“The Galaxy Tab S3 is the ultimate in Samsung tablets and will be perfect for Australians seeking the latest we have to offer, whether they use a Wi-Fi or 4G connected variant,” said Richard Fink, Vice President for the IT & Mobile Division at Samsung in Australia.
We mentioned it earlier, but tablets have to transform either into a device that is more than mere content consumption, or they have to become something you can work on, and Microsoft’s Windows is one of the better ways to do that quickly on a tablet.
This year, Samsung has two tablets running Windows on the way, taking what worked in the Galaxy TabPro S and evolving the formula a little for the Samsung Galaxy Book.
Now coming in both a 10.6 inch and 12 inch variant (as opposed to only the 12 inch TabPro S in the past), the Galaxy Book is a proper computer, arriving with either a lightweight processor in the 10 inch variant (Intel Core 7th-gen m3) or something more grunty and deserving of actual work in the 12 inch (Intel Core 7th-gen i5).
Either of those options will be great for work, but one will definitely outperform the other, even though the whole point of these machines isn’t necessarily performance, but mobility.
Ah yes, there’s that word again: mobile.
To keep things mobile, the Galaxy Book will include a keyboard cover to wrap around the body and connect the keyboard using a physical connection, also giving you a modicum of protection. While protection is good, both Galaxy Book tablets will also be made from metal, keeping things durable and well-built, too.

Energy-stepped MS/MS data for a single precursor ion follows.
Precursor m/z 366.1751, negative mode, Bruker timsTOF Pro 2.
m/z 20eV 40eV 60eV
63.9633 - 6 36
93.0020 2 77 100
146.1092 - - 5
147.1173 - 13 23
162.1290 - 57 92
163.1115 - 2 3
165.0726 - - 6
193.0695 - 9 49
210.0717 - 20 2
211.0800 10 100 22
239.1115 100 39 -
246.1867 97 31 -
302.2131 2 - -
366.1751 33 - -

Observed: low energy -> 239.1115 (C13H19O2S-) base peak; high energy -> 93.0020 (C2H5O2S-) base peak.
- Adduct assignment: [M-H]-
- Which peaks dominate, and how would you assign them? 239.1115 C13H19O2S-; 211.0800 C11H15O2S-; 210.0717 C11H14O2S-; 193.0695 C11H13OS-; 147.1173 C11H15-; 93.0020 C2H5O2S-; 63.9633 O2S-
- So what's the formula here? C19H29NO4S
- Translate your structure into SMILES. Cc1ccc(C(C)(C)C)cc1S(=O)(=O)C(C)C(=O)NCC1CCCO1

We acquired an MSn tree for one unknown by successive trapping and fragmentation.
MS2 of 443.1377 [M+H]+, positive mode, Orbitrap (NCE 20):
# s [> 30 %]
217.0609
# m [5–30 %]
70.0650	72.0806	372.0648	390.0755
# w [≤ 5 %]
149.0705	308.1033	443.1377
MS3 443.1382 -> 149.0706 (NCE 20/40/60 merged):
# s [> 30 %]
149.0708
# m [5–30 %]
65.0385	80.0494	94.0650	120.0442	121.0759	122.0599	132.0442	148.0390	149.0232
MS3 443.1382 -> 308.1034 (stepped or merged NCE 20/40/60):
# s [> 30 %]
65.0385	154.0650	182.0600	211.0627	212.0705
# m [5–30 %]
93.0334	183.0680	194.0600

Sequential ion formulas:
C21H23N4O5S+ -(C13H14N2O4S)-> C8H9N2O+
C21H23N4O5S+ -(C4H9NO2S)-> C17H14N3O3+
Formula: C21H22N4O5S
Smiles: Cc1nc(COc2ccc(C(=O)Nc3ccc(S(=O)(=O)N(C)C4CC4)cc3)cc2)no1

Samsung has also fixed a few things it missed the mark on with the first-generation Galaxy Book, the original Galaxy TabPro S, with support now for microSD to expand the fixed storage of either 64GB or 128GB on the 10 inch, or either 128GB or 256GB on the 12 inch.
There is also support for the Samsung S Pen here, allowing you to draw, write, and do all the things you might want to do with a stylus that also happens to support 4096 levels of pressure and a tiny pen-like 0.7mm tip.
“Samsung is extending our product portfolio to provide our customers with the best possible tools to support great productivity and a premium entertainment experience, whatever the needs of the user,” said Fink, adding that “Samsung is committed to offering a range of premium tablet experiences across Windows and Android operating systems and whether people use their device for content creation, consumption, or both”.
The good news on all three of these tablets is they look like they should all arrive locally, with the possibility of a 4G variant for each on top of the regular WiFi model. That’s less of a deal these days now that all our mobile phones can work as mobile hotspots, and with the recent news that Samsung Flow will roll out to more devices, means 4G devices are less of an issue if you happen to also be using a Samsung phone.
Still, it looks like the option will be there for both, though the availability on each isn’t known. We’d hazard a guess sometime from April onwards, but will keep you updated when we know more.